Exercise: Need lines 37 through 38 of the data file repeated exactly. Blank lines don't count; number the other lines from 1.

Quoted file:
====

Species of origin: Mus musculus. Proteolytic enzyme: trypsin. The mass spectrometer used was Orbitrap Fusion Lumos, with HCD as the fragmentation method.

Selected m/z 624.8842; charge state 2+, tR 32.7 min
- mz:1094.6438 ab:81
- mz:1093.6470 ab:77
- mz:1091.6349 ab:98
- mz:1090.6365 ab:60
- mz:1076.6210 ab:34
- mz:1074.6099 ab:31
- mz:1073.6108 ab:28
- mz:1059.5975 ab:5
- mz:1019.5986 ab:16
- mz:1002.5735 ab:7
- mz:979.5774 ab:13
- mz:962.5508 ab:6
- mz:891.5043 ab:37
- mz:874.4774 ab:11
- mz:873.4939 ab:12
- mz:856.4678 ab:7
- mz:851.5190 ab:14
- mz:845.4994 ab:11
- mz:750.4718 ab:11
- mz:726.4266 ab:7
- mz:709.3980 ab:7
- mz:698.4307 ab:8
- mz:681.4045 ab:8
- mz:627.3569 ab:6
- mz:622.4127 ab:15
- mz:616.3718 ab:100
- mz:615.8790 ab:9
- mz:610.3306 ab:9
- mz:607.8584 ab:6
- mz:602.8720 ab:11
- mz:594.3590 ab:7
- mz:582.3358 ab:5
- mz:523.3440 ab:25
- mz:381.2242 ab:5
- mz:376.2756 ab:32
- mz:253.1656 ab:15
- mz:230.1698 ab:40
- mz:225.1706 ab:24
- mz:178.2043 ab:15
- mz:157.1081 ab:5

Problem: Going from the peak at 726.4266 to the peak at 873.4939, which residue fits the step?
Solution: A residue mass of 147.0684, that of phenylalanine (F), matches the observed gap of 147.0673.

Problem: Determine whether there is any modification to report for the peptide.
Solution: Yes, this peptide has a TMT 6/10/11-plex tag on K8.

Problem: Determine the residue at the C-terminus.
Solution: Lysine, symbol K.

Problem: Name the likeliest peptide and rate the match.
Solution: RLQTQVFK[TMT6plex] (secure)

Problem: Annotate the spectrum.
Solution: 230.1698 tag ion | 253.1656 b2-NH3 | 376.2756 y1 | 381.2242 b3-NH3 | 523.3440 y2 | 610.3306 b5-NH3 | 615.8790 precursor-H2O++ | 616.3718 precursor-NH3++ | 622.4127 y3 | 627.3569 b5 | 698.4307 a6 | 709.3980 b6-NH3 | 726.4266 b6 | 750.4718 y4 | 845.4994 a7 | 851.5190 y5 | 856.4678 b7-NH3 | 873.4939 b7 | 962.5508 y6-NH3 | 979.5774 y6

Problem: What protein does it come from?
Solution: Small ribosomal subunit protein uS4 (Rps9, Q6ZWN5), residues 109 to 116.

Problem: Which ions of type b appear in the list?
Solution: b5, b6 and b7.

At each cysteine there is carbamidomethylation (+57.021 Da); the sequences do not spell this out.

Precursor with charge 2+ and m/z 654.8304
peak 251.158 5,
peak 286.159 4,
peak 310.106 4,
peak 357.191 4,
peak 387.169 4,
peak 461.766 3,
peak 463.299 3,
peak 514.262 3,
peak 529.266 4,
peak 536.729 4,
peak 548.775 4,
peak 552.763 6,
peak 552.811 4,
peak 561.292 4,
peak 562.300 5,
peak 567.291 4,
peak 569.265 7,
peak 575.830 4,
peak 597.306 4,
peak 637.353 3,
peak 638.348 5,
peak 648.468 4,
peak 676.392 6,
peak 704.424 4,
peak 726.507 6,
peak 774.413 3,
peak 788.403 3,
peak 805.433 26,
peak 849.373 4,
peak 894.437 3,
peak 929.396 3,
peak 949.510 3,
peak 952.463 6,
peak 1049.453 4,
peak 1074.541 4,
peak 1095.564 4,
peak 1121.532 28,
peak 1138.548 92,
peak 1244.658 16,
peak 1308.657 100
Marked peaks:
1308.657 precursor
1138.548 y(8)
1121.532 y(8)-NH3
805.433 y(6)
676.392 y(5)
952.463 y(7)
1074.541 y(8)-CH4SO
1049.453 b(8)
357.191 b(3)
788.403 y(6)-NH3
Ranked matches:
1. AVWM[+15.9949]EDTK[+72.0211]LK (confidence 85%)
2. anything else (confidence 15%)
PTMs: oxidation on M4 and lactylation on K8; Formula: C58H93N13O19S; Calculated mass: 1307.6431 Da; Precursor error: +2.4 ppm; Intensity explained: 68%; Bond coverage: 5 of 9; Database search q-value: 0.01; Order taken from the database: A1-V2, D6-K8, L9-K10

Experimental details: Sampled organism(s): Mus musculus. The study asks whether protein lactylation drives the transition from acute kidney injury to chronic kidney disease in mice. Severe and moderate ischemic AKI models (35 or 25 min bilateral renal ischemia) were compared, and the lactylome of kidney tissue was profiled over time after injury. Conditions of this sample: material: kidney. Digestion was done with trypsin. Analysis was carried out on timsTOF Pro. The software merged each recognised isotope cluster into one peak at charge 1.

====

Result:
- mz:376.2756 ab:32
- mz:253.1656 ab:15